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Physics-informed deep neural network for characterising galaxy morphology

21 Avril 2023

Catégorie : Doctorant


Observations and image analysis are essential for astrophysics research. Combined with numerical simulations, they are the only means to study the physics that governs astronomical objects. The visual characterisation of Galaxy Morphologies (GM) illustrates this paradigm, as they are correlated with galaxies' physical parameters and may provide insights into the physical processes that drove their evolutionary history. In particular, the diffuse tidal stellar features that surround galaxies result from past galaxy collisions and bring a testimony on the past mass assembly of galaxies. However, recent or near-future observation missions (e.g. DES, UNIONS, Euclid, LSST, Roman, ARRAKIHS) have collected or are about to collect a rapidly increasing amount of data that can no longer be analysed manually, even via crowd sourcing. This situation can only be resolved by developing automatic image analysis techniques.

Aims & method

The goal of this project is to produce automatic visual analysis tools for finely characterising GMs. In particular, we will focus on the faint tidal debris that have been largely overlooked by previous studies, but that are essential in understanding the collisional history of galaxies. Contrary to previous studies that simplified GM characterisation through discretising GM parameters, we will perform a regression of continuous parameters of interest. This will be achieved through a segmentation of the tidal structures. Previous studies used off-the-shelf deep neural networks (DNN) which were limited in the achievable accuracy for detecting the faint and diffuse tidal structures. To overcome the challenges associated with localising them, we will develop purpose-designed DNNs that integrate knowledge on the relationships between structures. This knowledge will constrain the learning and increase the localisation robustness. We will endeavour to making the methods applicable on a large scale to major observational missions such as CFIS, Euclid and LSST. Different missions operate at various (numbers of) imaging bands. This raises strong challenges to the practical applicability of automated visual analysis to all available imaging bands. We will explore transfer learning and data fusion options to adapt the developed methods to the data from various instruments.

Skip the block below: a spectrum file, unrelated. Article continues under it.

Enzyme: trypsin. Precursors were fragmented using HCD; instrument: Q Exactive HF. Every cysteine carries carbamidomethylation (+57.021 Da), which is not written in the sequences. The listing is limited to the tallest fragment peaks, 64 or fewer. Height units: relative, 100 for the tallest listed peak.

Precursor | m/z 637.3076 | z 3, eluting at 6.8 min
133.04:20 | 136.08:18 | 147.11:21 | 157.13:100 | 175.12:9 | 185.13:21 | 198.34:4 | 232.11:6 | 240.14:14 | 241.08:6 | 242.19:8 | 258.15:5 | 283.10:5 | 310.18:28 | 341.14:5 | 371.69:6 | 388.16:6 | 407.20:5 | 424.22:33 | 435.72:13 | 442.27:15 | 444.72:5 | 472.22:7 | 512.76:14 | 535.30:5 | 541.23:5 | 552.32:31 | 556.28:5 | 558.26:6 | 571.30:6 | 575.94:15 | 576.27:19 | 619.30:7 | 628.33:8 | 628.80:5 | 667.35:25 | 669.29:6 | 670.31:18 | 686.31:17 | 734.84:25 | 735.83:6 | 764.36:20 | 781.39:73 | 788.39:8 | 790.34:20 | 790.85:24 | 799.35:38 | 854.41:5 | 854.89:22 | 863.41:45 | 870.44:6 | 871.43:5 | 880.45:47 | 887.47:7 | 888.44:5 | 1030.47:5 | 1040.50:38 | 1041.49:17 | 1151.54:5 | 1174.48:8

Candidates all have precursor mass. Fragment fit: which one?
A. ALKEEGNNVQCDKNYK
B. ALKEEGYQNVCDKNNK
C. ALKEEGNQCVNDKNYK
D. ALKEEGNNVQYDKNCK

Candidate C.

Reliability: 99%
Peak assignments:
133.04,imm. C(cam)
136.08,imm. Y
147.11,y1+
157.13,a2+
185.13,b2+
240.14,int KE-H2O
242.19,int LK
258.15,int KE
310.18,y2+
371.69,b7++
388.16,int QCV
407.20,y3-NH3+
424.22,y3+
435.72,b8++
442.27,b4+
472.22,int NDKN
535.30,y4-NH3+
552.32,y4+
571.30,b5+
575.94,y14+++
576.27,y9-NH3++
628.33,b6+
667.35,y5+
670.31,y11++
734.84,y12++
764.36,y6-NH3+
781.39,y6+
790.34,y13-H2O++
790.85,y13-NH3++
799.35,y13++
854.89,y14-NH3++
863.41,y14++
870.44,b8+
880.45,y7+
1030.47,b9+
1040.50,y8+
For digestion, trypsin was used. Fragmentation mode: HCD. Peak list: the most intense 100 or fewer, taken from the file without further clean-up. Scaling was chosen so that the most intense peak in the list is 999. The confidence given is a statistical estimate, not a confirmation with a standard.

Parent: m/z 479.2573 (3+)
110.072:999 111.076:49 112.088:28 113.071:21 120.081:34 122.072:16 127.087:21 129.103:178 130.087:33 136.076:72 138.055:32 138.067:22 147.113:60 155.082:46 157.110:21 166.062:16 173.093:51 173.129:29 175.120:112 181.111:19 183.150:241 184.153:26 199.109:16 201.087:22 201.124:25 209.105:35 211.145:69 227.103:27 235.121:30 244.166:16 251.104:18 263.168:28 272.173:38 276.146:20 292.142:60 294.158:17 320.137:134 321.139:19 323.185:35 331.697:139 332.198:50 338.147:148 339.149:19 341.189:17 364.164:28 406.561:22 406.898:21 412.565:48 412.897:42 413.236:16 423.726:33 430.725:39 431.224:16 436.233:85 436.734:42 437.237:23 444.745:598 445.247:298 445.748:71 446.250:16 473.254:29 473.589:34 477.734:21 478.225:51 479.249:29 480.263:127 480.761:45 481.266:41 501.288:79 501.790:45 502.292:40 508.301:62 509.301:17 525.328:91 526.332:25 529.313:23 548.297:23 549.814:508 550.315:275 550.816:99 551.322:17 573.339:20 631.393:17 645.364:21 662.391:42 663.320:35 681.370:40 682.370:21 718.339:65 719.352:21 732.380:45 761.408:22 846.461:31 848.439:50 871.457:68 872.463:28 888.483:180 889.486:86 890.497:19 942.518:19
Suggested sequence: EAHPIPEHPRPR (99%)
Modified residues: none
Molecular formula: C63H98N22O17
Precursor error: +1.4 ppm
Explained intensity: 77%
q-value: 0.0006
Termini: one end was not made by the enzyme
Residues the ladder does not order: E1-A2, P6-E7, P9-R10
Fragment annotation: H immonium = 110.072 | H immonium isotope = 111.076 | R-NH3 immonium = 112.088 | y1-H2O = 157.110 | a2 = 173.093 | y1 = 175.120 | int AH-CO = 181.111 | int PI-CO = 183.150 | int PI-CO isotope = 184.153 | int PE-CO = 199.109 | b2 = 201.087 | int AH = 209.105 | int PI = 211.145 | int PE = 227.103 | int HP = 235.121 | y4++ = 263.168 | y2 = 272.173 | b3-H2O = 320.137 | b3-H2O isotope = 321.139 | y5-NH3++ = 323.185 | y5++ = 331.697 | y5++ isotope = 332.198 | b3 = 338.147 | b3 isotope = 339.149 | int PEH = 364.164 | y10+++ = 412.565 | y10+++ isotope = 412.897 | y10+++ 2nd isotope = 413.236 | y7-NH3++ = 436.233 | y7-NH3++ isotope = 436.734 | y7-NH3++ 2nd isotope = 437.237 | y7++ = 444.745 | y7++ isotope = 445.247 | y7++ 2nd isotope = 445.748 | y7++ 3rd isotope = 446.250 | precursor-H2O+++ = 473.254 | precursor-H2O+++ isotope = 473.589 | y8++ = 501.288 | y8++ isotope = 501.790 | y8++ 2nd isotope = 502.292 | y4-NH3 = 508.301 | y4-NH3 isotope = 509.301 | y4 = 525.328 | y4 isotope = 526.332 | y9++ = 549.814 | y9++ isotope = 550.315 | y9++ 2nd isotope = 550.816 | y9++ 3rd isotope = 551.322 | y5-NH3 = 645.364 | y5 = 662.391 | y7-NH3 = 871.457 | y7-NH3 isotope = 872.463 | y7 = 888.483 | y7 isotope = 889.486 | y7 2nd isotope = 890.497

This project will build on a DNN that was previously designed in our lab, and that is particularly sensitive to the texture and orientation of filamentary structures (Richards et al., 2022b). During the first year of the PhD, we will adapt this DNN to the detection and the segmentation of galactic structures, with a focus on low surface brightness tidal features. During the second year, we will further adapt the DNN's architecture in order to account for known relationships between galactic structures. The third year will be devoted to preparing the application of the developed methods to real observational data, with a stress on multimodal data, with the aim to release a tool for the astrophysics community.


Two laboratories are involved in the supervision of this PhD: the LIS (Laboratoire d'Informatique et Systèmes) in Toulon and the Strasbourg Astronomical Observatory. The PhD student will be based at LIS and will work in close collaboration with the Strasbourg Astronomical Observatory.

Student profile

Master level degree in data science, AI, or closely related subject, or in astrophysics with strong experience in programming.

Proficient with python and scientific python libraries An experience with deep learning and/or image processing is recommended. Ability to work across disciplines, communication, flexibility and adaptability, analytical and critical thinking, autonomy, teamwork

Application process

Applications are to be submitted via this portal: